An Italian photographer kidnapped in Afghanistan last month has been freed and is in good health, Italy's ambassador said Friday.
Gabriele Torsello and his Afghan translator were kidnapped in mid-October while traveling from Lashkar Gah, the capital of the southern Helmand province, toward neighboring Kandahar.
Ettore Francesco Sequi, Italy's ambassador to Afghanistan, said authorities at an Italian-run hospital in Helmand province received a phone call telling them to go to a location on the road linking Lashkar Gah and Kandahar. It was there that an Afghan staff member of the hospital found Torsello, he said.
Torsello is in good health and would travel back to Kabul, where he could arrive sometime Sunday, Sequi said.
Maj. Luke Knittig, a spokesman for NATO's International Security Assistance Force, said the military was helping transport Torsello back to Kabul by air, but he didn't know when he would arrive.
"We are making air assets available to Italian authorities, but it's really their show," he said. "You know there is a process of health care and debriefing ... and that's not beholden to a strict timeline."
Sequi said he didn't think that a ransom was paid for Torsello's release.
"I really doubt it, so my reply is no," he said.
Torsello's kidnappers had asked for the withdrawal of Italy's 1,800 troops from Afghanistan, and for the return of Abdul Rahman, an Afghan who had faced the death penalty for converting to Christianity and was granted asylum in Italy.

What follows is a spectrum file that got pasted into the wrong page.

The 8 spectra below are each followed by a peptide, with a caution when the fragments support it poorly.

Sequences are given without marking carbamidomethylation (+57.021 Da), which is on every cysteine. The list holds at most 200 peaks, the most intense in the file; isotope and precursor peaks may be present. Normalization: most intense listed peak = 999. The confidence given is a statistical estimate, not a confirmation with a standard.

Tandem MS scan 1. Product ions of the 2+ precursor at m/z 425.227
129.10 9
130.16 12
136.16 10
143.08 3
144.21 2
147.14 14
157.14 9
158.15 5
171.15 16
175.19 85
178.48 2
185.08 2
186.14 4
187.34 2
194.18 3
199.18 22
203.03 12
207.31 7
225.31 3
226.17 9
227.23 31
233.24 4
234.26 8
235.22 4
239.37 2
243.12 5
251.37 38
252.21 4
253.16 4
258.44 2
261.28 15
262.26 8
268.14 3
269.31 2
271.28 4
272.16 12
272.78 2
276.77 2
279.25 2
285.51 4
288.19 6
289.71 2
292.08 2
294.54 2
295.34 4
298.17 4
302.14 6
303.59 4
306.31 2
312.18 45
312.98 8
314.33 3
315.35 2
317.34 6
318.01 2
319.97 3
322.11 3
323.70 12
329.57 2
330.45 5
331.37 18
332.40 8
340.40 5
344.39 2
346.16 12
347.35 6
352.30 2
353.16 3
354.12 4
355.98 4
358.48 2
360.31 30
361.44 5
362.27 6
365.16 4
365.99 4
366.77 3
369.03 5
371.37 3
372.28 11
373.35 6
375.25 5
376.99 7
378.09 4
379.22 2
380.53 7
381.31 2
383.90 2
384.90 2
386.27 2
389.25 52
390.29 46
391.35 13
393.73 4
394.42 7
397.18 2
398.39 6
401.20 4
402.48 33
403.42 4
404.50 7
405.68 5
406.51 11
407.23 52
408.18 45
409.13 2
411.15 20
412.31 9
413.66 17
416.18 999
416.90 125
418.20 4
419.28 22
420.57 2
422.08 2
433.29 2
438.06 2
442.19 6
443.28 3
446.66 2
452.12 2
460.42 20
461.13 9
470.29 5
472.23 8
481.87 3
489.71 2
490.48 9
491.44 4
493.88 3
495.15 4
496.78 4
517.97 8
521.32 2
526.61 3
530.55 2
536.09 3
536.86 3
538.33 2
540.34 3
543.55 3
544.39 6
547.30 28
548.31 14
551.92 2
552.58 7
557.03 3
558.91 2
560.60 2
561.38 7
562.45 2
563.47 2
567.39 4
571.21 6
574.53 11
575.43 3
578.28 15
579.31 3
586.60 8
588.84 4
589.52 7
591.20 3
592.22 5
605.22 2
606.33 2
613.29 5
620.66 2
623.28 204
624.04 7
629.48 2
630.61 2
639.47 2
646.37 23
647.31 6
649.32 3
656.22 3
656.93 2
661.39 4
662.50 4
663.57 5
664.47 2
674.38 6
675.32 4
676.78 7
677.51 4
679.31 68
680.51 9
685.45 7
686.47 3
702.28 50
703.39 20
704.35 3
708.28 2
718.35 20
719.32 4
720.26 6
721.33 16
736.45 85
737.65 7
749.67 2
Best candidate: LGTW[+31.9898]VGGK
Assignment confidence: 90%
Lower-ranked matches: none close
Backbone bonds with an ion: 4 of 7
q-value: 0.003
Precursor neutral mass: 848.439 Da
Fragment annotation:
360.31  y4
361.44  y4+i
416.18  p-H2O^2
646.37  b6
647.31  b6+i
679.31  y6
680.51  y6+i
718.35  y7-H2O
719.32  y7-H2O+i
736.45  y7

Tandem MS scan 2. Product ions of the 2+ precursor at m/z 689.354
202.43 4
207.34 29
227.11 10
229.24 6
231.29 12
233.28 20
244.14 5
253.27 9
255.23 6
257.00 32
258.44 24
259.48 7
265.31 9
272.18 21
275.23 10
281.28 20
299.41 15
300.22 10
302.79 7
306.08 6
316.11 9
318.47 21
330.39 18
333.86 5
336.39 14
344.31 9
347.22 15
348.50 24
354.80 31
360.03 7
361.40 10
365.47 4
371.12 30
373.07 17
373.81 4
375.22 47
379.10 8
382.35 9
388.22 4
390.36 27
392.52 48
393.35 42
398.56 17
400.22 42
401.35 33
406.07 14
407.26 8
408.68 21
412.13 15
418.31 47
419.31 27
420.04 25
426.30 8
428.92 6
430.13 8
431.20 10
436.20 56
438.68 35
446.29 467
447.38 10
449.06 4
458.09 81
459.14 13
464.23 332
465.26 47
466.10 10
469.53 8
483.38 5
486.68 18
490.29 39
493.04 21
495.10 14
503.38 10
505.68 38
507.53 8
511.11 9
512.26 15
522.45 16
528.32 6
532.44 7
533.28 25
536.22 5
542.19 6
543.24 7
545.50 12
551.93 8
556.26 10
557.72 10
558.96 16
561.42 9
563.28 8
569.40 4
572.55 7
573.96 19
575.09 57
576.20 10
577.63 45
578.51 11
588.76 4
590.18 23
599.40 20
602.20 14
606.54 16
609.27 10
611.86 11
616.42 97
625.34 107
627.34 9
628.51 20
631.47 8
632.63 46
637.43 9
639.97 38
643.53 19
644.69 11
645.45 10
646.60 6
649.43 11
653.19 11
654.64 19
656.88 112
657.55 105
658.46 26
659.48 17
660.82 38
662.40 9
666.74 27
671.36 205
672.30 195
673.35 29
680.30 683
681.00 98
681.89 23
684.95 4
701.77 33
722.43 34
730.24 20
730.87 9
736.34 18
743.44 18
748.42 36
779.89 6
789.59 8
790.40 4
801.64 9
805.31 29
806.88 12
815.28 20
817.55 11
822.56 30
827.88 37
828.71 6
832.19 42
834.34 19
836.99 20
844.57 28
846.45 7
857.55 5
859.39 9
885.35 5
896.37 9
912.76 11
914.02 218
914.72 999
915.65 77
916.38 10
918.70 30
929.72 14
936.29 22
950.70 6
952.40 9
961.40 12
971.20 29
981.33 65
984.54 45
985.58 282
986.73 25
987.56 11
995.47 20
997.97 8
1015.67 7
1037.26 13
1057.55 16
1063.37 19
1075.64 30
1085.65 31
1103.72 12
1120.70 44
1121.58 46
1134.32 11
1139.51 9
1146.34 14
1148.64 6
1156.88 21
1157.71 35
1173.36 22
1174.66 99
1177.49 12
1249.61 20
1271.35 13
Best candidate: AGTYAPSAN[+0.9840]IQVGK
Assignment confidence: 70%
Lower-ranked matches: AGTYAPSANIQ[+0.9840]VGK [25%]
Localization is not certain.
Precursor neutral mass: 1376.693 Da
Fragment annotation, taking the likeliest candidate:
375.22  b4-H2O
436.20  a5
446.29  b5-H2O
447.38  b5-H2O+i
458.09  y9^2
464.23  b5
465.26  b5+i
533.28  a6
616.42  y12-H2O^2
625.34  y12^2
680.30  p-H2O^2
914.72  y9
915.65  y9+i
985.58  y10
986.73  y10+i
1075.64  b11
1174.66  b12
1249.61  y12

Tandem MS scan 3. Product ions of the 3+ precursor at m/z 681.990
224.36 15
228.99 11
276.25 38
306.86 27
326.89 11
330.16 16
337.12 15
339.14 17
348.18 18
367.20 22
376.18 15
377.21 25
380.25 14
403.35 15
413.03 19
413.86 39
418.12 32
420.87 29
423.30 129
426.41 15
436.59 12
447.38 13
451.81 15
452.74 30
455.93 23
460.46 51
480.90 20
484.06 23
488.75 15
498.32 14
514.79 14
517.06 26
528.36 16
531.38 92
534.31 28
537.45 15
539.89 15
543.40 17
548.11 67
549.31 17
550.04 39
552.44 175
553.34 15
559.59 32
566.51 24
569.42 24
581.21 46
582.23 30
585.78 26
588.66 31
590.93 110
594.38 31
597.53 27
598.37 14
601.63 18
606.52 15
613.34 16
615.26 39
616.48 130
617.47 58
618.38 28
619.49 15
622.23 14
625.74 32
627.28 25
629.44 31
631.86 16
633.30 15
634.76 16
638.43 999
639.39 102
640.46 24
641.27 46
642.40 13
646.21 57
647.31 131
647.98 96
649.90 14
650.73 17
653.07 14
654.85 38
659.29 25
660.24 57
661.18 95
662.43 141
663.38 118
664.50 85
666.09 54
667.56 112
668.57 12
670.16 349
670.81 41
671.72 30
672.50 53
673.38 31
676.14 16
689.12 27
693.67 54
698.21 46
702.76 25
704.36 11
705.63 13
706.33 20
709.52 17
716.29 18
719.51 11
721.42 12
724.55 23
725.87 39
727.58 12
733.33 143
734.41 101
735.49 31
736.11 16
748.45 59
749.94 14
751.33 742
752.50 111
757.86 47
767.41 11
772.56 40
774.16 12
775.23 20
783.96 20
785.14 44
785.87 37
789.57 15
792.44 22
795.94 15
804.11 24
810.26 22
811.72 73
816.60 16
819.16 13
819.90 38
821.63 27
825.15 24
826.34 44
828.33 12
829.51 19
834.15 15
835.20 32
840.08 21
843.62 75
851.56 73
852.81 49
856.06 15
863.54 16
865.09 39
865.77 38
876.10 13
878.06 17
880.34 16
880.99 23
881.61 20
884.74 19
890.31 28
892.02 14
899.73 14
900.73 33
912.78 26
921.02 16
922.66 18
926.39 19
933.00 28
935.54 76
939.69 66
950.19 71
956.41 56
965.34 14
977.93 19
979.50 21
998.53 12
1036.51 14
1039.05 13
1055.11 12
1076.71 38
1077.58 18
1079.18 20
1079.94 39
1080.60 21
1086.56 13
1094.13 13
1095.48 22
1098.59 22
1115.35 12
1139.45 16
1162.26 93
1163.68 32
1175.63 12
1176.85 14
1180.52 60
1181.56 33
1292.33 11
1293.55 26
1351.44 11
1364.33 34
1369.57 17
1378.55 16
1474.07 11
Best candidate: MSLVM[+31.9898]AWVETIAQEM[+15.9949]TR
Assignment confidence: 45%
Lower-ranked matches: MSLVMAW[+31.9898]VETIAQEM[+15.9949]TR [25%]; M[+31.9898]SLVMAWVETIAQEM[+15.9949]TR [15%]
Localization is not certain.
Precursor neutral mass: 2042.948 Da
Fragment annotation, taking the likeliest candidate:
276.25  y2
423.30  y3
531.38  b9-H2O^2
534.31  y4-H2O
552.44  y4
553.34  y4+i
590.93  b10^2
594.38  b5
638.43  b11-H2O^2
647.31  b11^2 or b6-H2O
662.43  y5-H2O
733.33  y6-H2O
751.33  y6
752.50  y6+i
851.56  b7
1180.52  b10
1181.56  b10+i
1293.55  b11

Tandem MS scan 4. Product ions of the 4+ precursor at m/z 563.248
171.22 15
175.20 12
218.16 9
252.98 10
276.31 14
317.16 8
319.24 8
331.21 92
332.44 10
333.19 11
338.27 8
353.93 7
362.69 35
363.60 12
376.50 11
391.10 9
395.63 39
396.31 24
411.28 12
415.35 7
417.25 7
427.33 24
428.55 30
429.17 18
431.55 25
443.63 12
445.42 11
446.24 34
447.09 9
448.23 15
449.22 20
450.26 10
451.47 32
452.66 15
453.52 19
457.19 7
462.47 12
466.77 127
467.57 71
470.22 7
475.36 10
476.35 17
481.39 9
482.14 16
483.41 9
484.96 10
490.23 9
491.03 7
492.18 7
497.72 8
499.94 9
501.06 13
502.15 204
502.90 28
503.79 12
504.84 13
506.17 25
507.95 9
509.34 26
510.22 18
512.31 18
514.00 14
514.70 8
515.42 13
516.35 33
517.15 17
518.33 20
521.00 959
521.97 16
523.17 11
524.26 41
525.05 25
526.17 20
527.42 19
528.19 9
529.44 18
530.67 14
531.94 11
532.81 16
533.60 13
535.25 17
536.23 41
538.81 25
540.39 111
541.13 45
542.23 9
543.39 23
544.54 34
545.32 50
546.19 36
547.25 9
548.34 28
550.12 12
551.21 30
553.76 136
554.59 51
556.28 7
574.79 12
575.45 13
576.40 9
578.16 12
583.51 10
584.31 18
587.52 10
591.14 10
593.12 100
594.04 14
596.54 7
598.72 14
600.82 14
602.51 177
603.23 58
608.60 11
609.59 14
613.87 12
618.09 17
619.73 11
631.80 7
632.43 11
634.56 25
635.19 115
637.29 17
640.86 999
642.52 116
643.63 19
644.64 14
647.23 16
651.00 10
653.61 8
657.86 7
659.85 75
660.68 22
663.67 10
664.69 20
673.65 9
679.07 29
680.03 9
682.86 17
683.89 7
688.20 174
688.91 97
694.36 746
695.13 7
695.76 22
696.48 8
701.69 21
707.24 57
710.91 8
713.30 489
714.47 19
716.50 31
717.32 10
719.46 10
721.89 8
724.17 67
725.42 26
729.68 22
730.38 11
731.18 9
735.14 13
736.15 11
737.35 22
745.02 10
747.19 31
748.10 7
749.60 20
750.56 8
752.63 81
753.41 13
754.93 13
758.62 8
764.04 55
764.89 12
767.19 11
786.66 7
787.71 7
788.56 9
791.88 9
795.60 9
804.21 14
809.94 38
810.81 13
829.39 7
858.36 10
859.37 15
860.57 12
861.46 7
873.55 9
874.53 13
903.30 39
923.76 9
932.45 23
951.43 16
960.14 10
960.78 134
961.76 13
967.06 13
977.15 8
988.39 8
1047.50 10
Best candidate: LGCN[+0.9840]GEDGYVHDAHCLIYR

Sequi said he couldn't yet say who had kidnapped Torsello and that officials needed to speak with him and then make a "careful assessment." His kidnappers had originally claimed to be Taliban militants, but a spokesman for the Taliban later denied that insurgents had taken him.
Torsello, 36, who had converted to Islam, had earlier spent time in Musa Qala, another restive area in Helmand province, Afghan officials said. His passion for photography and travel had taken him to Albania, Pakistan, India, Libya, Nepal and Afghanistan.
Torsello lives in London, with his Austrian wife and their four-year-old son, also called Gabriele. He is a native of Alessano, in the southern region of Puglia.
Associated Press reporter Maria Sanminiatelli contributed to this report from Rome.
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